How to Start Studying for the SAT: 5 Steps for Success

Last Updated on April 20, 2023

The SAT is an important test, so it’s imperative that you get off on the right foot when beginning your prep. So, if you’re wondering how to begin your SAT preparation, you have come to the right place. In this article, I’ll outline five strategies for SAT prep that every student should follow to get started on the path to success – and avoid getting lost along the way.

How to start studying for the SAT

Here are the topics we’ll cover:

Let’s get started with some key facts about the test.

SAT Key Facts

You probably already know that the SAT tests math, reading, and writing/language skills. All of these are necessary for academic success in college. Before discussing how to get started with your SAT studying, let’s run through some other key facts about the SAT exam.

Run Time

The SAT run time is 3 hours 15 minutes. You get a 10-minute break between the Reading section and the Writing and Language section, and a 5-minute break between the two math sections.

Exam Content

There are four sections of the exam:

  • One Reading section, which contains 52 questions
  • One Writing and Language section, which contains 44 questions
  • Two Math sections (one calculator and one non-calculator), with a total of 58 questions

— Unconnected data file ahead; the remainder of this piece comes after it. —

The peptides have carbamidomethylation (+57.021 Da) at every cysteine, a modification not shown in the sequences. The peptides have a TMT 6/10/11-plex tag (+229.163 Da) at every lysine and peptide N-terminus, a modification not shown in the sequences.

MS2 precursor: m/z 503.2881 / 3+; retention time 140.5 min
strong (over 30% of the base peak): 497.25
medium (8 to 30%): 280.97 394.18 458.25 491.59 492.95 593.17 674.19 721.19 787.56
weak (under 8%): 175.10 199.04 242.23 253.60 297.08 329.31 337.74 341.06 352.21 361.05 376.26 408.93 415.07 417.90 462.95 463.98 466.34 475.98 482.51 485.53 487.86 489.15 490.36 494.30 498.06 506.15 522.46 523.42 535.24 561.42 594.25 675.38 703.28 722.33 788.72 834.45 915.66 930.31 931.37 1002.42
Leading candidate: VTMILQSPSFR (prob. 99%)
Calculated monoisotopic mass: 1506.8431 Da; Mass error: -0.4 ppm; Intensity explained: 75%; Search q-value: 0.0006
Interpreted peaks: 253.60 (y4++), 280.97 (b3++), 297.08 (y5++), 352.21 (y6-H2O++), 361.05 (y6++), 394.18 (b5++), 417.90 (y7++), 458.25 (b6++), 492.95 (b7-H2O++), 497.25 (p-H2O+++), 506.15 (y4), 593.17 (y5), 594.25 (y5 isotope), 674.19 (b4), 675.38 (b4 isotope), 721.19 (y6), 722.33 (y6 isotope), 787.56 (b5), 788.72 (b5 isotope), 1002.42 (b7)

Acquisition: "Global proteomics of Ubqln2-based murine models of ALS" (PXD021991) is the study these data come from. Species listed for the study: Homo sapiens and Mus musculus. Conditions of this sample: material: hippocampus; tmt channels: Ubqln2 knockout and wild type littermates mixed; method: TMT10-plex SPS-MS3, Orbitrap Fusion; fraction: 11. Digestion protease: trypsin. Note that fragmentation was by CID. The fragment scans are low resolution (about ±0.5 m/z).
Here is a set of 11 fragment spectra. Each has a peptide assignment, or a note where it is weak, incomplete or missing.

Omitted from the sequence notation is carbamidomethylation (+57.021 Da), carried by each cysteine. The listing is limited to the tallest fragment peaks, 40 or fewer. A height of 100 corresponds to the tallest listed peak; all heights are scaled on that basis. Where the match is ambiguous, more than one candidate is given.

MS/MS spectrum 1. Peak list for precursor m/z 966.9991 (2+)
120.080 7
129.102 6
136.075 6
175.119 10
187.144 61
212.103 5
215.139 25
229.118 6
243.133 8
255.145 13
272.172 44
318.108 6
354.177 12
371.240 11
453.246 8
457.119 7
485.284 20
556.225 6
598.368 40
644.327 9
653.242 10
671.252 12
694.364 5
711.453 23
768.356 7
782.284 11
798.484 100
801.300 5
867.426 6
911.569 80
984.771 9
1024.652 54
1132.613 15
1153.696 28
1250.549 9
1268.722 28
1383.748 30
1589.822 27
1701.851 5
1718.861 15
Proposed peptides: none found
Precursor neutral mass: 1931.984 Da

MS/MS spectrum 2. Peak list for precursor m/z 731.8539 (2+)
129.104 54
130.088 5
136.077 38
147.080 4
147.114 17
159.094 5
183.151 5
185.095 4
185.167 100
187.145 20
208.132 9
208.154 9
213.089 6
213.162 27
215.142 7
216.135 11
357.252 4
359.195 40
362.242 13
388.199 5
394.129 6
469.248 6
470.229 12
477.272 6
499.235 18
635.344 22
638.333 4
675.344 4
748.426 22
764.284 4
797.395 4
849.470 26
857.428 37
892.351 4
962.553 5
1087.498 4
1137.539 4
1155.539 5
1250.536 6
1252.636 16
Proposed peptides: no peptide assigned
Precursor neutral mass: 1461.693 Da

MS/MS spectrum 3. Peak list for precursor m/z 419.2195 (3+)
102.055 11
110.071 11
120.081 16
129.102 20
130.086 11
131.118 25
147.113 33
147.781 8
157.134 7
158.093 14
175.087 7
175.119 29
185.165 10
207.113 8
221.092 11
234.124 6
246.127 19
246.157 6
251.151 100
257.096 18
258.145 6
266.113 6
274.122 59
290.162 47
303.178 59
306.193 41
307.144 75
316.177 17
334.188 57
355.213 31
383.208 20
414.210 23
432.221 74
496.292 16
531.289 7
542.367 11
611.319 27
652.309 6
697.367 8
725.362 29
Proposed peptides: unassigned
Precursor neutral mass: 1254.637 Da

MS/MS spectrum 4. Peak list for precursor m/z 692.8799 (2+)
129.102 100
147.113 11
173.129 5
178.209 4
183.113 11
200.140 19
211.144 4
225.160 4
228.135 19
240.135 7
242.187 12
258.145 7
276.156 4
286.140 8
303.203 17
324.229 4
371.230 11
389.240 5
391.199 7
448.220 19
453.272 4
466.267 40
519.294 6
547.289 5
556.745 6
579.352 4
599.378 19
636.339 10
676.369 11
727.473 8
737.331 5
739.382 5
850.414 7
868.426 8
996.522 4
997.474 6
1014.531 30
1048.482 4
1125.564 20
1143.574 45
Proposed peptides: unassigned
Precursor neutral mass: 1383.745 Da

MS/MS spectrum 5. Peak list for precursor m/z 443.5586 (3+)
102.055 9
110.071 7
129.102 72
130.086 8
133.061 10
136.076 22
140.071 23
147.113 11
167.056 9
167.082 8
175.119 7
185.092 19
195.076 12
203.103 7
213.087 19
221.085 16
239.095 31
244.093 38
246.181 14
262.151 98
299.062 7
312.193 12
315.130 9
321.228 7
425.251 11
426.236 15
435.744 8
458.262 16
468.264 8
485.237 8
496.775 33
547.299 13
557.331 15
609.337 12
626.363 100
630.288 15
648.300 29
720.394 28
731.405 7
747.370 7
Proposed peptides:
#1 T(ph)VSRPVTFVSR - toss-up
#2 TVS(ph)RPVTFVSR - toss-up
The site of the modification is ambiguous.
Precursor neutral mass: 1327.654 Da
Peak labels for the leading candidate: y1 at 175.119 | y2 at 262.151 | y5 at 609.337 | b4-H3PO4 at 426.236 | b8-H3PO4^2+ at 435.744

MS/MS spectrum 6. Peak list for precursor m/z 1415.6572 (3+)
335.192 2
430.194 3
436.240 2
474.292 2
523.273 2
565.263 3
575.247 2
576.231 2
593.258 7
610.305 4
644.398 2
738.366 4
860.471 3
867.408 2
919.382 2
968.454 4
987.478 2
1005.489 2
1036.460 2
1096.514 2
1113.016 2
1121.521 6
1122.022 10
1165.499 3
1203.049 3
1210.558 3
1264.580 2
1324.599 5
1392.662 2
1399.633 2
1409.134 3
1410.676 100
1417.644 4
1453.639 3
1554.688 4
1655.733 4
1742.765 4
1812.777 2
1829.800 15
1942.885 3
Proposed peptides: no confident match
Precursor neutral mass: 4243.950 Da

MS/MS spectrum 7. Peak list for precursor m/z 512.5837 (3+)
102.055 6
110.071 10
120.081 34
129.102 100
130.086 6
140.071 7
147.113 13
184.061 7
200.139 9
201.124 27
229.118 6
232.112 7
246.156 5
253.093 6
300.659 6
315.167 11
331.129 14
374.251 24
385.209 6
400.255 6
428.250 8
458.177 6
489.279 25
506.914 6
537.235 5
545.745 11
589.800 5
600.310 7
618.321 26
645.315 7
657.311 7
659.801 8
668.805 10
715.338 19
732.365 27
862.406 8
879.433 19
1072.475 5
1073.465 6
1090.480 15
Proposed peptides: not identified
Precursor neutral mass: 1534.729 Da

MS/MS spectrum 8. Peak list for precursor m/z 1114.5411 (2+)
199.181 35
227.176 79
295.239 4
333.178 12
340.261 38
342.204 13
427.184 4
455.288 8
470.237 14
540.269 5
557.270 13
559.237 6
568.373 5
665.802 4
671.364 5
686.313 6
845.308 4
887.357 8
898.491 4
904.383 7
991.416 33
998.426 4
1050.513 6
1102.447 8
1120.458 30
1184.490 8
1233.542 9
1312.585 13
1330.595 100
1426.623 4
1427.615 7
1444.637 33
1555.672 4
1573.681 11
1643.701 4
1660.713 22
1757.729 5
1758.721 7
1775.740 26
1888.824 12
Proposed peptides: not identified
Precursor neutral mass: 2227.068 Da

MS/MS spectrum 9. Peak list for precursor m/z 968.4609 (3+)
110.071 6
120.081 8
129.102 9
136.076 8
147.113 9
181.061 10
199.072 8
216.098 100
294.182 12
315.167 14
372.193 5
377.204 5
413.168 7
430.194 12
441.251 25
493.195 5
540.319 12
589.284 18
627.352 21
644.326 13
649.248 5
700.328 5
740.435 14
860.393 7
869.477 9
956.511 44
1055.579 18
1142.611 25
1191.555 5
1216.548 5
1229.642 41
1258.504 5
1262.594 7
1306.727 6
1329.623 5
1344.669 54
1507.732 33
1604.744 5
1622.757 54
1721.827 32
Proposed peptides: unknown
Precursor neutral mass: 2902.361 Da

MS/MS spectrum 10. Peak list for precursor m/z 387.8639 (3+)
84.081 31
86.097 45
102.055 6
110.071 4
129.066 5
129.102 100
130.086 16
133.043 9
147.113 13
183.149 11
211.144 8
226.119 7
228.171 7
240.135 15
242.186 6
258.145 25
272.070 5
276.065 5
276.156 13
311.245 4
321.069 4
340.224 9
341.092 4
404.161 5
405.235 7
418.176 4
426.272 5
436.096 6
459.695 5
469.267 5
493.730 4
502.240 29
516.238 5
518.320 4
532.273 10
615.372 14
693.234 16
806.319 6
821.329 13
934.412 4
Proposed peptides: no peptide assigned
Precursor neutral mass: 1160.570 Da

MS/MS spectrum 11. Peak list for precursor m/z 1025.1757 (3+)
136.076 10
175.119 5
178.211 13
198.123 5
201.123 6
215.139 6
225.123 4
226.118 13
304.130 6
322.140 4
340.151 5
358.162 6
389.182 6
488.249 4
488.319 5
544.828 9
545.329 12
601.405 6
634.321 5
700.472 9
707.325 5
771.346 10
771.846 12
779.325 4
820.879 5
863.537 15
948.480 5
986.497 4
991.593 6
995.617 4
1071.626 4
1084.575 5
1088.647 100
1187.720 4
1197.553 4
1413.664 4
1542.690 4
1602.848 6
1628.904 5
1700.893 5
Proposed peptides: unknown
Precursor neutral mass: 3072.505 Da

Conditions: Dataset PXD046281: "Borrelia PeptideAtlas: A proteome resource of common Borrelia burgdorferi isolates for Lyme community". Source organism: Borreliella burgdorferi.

Let’s dig into each of these sections in more detail.


The SAT is 3 hours 15 minutes long and presents 52 Reading questions, 44 Writing/Language questions, and 58 Math questions.

Step 1: Understand What Is Tested and How It Is Tested

Step 1 of beginning your SAT studies is to familiarize yourself with the structure and content that you’ll see on the exam. So, let’s take a look.

The Reading Section

The Reading section contains four standalone passages and one passage pair. You will have 65 minutes to answer the total of 52 multiple-choice questions associated with those passages.

The four standalone passages cover topics in literature, history, social science, and science. The passage pair covers a topic from either history or science and consists of two passages that relate to each other in some way.

The questions in the Reading section test your comprehension of the passages — your understanding of a passage’s focus, structure, and tone, the meanings of words used and statements made in the passage, the purpose of various details included in the passage, and more.

In the case of paired passages, questions are asked about each passage individually and about both passages in relation to each other.

Some passages, whether standalone or paired, may include graphs, tables, or charts. In those cases, some questions will ask you to interpret the information presented in the graphic.


Reading questions test your understanding of a passage’s focus, structure, and tone, the meanings of words used and statements made in the passage, the purpose of various details included in the passage, and more.

The Writing and Language Section

The Writing and Language section tests your ability to correct and revise a passage. The section contains four passages in which portions of the passage are underlined. These portions can be entire sentences, single words, or anything in between. You will be asked to evaluate the underlined portions for errors in sentence structure, grammar, meaning and usage, redundancy and concision, and punctuation, or to determine the best way to re-express the ideas conveyed.